Another defense witness, Dr. Steven Marinkovic, an expert in forensic psychology, gave similar testimony at the sentence hearing, although his diagnosis related to a later point in time, the time when he had first examined Brown five years after the crime.   He testified that at that time Brown was “obviously psychotic,” and “unable to think clearly.   He was hallucinating.   He was paranoid at that time.”   Dr. Marinkovic further testified that Brown was not faking but was genuinely out of touch with reality.   Based on the symptoms as he understood them to be, he concurred in the diagnosis of paranoid schizophrenia.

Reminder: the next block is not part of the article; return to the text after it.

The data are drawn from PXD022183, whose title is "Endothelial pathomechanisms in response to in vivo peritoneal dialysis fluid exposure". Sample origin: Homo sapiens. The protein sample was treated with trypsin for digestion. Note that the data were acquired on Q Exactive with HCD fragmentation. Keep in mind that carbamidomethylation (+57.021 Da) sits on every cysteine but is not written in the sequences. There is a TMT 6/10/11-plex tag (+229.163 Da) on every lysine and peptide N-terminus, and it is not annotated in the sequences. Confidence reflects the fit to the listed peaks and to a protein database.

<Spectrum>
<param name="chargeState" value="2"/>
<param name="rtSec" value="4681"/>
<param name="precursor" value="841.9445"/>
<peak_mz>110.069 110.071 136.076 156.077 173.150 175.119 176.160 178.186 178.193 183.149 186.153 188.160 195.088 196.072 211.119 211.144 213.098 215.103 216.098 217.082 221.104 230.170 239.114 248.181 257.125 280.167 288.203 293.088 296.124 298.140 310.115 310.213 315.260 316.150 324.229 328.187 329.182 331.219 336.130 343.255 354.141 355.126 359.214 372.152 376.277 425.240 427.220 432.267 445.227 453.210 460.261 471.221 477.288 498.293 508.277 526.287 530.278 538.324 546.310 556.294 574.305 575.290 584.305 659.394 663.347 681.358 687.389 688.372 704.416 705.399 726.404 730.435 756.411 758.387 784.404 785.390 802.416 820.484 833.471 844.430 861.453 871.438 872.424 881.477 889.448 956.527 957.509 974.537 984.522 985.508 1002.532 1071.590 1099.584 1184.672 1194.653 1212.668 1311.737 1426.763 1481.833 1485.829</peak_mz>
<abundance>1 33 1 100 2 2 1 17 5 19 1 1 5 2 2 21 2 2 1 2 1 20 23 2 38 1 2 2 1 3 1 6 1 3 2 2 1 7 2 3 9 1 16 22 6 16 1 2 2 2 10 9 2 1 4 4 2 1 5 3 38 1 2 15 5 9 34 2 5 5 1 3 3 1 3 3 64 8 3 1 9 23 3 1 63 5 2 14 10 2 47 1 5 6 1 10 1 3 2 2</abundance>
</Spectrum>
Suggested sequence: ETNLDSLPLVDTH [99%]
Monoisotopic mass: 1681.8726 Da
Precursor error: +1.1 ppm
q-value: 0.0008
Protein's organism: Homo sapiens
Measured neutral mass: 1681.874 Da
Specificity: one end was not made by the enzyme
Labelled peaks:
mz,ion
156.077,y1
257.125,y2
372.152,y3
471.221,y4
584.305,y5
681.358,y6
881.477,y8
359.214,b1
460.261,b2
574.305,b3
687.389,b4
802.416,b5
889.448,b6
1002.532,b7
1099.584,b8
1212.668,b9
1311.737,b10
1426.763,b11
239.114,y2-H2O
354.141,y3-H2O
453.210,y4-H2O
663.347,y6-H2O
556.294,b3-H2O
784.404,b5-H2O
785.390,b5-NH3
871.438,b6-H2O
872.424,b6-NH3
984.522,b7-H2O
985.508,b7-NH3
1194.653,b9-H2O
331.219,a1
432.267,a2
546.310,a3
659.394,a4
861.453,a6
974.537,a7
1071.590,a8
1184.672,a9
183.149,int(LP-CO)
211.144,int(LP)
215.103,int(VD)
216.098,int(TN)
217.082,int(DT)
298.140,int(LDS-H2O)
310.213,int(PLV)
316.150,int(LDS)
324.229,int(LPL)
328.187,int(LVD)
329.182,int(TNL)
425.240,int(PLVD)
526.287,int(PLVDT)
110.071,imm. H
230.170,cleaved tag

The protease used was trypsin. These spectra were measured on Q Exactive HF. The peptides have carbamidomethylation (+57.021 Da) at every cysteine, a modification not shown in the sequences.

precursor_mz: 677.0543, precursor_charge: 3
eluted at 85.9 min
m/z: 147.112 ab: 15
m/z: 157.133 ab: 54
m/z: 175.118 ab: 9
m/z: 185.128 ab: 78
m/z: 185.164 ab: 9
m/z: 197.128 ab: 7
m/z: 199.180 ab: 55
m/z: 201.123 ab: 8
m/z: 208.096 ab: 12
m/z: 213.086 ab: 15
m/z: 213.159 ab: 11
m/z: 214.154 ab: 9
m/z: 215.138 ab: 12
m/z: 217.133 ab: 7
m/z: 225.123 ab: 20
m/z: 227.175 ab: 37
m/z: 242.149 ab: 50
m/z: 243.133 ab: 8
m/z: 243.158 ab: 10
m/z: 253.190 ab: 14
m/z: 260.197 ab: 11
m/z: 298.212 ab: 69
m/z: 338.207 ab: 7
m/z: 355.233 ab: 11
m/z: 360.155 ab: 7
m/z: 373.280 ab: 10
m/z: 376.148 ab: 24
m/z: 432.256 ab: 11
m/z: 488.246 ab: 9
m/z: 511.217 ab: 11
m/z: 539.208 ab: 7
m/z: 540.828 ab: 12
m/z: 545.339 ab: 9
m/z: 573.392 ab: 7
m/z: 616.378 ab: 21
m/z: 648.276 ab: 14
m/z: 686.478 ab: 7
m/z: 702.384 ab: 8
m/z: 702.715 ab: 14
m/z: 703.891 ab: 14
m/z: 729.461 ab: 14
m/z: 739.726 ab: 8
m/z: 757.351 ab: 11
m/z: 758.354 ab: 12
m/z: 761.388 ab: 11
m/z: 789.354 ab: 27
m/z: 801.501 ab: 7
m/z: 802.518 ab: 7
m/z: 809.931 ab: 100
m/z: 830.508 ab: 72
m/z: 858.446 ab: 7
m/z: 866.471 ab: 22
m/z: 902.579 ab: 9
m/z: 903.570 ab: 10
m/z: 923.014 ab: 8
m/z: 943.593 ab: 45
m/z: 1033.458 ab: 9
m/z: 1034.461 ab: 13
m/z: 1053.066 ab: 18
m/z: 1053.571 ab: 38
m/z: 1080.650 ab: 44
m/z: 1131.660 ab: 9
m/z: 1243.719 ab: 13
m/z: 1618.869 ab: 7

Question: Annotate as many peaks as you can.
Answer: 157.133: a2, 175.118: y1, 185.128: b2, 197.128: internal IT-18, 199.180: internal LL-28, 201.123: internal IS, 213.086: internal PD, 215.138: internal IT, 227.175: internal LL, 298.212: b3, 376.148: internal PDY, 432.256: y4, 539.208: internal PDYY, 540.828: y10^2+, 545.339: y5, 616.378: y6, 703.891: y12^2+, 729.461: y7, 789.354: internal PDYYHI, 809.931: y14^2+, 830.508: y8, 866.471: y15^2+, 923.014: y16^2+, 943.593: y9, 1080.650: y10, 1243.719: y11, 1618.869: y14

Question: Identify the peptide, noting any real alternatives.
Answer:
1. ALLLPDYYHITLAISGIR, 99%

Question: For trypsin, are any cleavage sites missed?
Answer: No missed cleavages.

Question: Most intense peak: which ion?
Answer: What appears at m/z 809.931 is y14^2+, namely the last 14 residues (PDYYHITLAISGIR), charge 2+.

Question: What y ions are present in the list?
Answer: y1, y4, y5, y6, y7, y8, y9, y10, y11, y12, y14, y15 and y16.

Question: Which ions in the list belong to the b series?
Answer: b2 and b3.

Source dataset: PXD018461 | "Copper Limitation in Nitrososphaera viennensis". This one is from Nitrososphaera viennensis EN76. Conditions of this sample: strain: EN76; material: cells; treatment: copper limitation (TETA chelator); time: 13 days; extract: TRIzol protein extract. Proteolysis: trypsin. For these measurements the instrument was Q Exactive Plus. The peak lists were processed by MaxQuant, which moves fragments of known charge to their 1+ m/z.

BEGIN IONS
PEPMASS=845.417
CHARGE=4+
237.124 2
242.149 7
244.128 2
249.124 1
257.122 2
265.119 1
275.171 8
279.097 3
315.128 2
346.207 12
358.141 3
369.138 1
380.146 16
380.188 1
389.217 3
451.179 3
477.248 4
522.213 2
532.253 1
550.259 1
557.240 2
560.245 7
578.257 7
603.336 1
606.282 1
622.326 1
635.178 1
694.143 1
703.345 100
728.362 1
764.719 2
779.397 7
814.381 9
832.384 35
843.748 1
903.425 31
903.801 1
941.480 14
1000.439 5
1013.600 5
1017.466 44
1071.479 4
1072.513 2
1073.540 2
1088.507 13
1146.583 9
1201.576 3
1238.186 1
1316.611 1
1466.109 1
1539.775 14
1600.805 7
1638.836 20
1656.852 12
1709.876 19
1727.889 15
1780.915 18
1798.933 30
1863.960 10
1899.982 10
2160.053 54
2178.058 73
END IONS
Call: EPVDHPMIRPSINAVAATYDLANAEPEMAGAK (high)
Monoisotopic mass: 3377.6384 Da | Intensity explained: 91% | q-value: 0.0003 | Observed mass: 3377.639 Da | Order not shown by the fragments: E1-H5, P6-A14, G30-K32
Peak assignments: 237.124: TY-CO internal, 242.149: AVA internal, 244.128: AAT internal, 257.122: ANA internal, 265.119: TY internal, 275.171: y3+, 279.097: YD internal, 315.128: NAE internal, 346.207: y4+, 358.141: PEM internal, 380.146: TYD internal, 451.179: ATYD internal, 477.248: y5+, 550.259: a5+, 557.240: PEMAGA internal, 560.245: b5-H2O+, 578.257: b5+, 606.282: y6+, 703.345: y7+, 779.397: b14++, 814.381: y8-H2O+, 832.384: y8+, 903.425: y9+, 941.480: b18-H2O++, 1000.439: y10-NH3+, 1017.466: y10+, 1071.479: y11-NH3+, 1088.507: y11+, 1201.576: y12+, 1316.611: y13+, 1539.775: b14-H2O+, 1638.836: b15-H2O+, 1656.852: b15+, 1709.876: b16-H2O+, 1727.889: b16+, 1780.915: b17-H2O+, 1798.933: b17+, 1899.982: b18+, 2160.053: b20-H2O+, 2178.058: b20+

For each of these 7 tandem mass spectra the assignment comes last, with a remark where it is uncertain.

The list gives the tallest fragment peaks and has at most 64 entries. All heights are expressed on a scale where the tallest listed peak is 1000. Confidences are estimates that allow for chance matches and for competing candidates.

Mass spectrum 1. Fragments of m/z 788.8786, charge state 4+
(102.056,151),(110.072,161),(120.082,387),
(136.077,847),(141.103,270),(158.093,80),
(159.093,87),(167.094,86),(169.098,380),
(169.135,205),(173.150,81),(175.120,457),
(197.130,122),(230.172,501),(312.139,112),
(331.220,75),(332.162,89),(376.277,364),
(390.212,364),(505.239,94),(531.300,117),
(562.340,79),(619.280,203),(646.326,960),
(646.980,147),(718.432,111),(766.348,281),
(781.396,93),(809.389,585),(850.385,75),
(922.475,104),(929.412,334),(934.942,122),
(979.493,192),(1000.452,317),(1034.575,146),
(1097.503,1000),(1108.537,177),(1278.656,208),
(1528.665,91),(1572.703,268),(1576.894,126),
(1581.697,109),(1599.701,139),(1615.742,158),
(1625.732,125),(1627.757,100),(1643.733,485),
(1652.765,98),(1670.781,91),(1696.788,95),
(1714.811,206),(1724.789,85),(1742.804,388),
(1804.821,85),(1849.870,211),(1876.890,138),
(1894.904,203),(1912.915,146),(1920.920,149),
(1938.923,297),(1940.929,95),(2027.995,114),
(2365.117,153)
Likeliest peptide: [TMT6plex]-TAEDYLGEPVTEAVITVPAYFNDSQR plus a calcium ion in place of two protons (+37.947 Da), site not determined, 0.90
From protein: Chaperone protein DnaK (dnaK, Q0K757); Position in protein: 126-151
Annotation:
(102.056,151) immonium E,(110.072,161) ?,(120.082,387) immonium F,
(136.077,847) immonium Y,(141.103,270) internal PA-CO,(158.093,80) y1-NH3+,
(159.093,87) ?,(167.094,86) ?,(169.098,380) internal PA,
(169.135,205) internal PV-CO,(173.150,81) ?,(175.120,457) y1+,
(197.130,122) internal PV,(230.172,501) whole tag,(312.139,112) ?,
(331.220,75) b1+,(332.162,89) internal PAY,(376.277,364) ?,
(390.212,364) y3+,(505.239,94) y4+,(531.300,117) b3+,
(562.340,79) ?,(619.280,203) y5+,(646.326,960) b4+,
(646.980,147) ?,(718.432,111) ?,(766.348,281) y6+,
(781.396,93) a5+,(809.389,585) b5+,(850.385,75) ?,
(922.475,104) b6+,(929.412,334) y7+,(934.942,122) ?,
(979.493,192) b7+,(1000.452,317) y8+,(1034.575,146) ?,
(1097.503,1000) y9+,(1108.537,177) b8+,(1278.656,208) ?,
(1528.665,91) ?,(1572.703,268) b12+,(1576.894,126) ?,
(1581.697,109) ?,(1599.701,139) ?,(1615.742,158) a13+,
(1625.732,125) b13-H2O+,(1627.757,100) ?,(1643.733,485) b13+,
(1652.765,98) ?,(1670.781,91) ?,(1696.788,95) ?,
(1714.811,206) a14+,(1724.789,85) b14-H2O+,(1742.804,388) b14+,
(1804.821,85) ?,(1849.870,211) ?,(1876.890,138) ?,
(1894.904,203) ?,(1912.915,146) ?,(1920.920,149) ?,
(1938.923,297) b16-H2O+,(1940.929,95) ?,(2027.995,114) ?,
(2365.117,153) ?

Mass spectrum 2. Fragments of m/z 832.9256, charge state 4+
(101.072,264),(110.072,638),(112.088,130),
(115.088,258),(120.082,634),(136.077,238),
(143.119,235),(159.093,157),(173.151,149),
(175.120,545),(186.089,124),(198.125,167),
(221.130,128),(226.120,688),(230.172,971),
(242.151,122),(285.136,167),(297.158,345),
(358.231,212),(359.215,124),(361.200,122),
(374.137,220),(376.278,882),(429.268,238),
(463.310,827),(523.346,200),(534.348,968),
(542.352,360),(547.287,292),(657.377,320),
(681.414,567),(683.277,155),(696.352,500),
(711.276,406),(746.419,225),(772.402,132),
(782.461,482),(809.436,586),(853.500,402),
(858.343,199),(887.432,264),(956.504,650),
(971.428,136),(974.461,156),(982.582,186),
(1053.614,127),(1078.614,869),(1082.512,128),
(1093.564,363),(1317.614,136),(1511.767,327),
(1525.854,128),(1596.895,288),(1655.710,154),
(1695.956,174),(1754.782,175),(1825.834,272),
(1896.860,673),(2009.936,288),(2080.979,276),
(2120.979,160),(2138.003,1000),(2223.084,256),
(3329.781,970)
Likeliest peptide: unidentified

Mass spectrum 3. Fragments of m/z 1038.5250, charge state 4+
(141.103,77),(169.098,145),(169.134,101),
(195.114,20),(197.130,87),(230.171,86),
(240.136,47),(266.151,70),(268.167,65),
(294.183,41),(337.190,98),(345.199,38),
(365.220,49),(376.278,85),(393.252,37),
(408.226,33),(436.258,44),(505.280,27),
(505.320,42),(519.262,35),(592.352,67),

The essence of this mitigating circumstance evidence is that Brown at least periodically, including at and around the time of the crime, was obviously psychotic, delusional, suffering hallucinations, and generally out of touch with reality.   It is entirely fair and proper to consider the evidence that strongly contradicts that diagnosis.   Among that evidence is the testimony of witnesses about the steps Brown took in a rational, controlled, and goal-oriented effort to hide his involvement in the murder and avoid detection.   That evidence goes to the heart of the symptoms upon which the defense's theory of Brown's mental health, which was offered in mitigation, is based.   Evidence that Brown knew what was going on and engaged in rational behavior to minimize the chances of his apprehension and capture is evidence that he was not out of touch with reality.   It is evidence which tends to show Brown was faking the crucial (to the diagnosis of the defense experts) symptoms of being delusional, hearing voices, and generally being out of touch with reality and unable to think clearly.